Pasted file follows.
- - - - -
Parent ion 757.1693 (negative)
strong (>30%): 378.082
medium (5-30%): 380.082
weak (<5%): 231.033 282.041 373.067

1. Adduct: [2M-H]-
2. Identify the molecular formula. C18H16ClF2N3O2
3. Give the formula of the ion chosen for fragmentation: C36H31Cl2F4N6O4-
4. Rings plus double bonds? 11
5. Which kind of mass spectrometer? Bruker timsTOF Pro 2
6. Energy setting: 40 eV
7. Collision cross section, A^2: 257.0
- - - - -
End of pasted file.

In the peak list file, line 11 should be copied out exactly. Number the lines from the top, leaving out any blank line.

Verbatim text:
7. Collision cross section, A^2: 257.0